Evaluating Thermal and Mechanical Properties of Electrically Conductive Adhesives for Electronic Applications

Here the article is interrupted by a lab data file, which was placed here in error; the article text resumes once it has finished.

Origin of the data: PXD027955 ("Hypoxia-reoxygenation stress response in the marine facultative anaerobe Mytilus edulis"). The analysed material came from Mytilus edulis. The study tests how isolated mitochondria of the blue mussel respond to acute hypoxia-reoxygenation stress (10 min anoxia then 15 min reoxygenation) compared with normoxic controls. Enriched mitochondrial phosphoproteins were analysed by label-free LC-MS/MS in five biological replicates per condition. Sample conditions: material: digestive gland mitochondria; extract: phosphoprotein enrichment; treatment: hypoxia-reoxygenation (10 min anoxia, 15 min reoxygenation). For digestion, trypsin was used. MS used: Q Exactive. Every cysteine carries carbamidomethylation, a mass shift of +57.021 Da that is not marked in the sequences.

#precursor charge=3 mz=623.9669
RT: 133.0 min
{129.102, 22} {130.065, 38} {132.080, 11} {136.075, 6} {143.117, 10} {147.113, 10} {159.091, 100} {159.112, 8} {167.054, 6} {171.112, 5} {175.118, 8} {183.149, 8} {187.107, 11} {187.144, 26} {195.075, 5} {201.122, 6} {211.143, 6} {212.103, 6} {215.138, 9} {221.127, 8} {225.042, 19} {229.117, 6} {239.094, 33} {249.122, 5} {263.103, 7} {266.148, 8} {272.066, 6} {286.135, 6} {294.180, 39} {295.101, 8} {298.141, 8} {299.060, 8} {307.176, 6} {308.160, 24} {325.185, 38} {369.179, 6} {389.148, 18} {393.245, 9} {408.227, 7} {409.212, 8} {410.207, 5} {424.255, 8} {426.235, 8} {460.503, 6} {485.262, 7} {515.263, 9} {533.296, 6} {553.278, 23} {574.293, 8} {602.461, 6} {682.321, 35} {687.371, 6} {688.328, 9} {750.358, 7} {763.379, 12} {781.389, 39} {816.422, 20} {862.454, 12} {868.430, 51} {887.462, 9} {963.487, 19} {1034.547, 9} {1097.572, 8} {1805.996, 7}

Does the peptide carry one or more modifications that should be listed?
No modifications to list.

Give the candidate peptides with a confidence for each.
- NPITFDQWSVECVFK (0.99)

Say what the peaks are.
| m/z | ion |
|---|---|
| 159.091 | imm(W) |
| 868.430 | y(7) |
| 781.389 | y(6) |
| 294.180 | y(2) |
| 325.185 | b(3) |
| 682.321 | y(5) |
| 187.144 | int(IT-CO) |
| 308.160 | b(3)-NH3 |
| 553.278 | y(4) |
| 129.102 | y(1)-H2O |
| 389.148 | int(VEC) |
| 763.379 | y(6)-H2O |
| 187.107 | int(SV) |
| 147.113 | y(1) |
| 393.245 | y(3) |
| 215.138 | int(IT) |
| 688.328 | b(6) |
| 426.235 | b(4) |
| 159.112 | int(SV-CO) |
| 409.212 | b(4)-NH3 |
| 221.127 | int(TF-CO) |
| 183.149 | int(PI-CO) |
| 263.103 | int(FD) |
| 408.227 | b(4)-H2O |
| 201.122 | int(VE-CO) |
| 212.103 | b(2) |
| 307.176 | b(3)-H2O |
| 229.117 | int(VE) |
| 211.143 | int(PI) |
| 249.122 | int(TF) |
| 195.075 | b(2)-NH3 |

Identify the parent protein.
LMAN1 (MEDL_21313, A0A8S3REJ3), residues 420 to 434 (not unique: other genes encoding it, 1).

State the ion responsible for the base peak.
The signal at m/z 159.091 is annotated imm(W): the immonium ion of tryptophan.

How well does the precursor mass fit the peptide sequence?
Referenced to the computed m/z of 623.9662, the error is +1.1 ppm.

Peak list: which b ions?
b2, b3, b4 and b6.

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The objective of this study was to evaluate and gain a better understanding of the short-term impact performance and the long-term durability of electrically conductive adhesives for electronic interconnection applications. Three model conductive adhesives, designated as ECA1, ECA2 and ECA3, supplied by Emerson & Cuming, were investigated, in conjunction with printed circuit board (PCB) substrates with metallizations of Au/Ni/Cu and Cu, manufactured by Triad Circuit Inc. Effects of environmental aging on the durability of conductive adhesives and their joints were evaluated. All the samples for both mechanical tests and thermal tests were aged at 85%, 100%RH for periods of up to 50 days. Studies of bulk conductive adhesives suggested that both plasticization, which is reversible and further crosslinking and thermal degradation, which are irreversible, might have occurred upon exposure of ECAs to the hot/wet environment. The durability of electrically conductive adhesive joints was then investigated utilizing the double cantilever beam (DCB) test. It was observed that the conductive adhesive joint was significantly weakened following hydrothermal aging, and there was a transition from cohesive failure to interfacial failure as aging continued. A comparative study of the durability of different conductive adhesive and substrate metallization combinations suggested that the resistance of the adhesive joints to moisture attack is related to the adhesive properties, as well as the substrate metallizations. It was noted that the gold/adhesive interface had better resistance to moisture attack than the copper/adhesive interface. A reasonable explanation of this phenomenon was given based upon the concept of surface free energy and interfacial free energy. XPS analysis was performed on the fractured surfaces of DCB samples. For adhesive joints with copper metallization, copper oxide was detected on the failed surfaces upon exposure of the conductive adhesive joints following aging. XPS analysis on the fractured surfaces of adhesive joints with Au metallization suggested that diffusion of Cu to the Au surface might have happened on the Au/Ni/Cu plated PCB substrates during aging. The impact performance of conductive adhesives was quantitatively determined using a falling wedge test. This unique impact resistance testing method could serve as a useful tool to screen conductive adhesives at the materials level for bonding purpose. Moreover, this test could also provide some useful information for conductive adhesive development. This study revealed that the viscoelastic energy, which is a result of the internal friction created by chain motions within the adhesive material, played an important role in the impact fracture behavior of the conductive adhesives. This study also demonstrated that the loss factor, evaluated at the impact environment conditions, is a good indicator of a conductive adhesive's ability to withstand impact loading.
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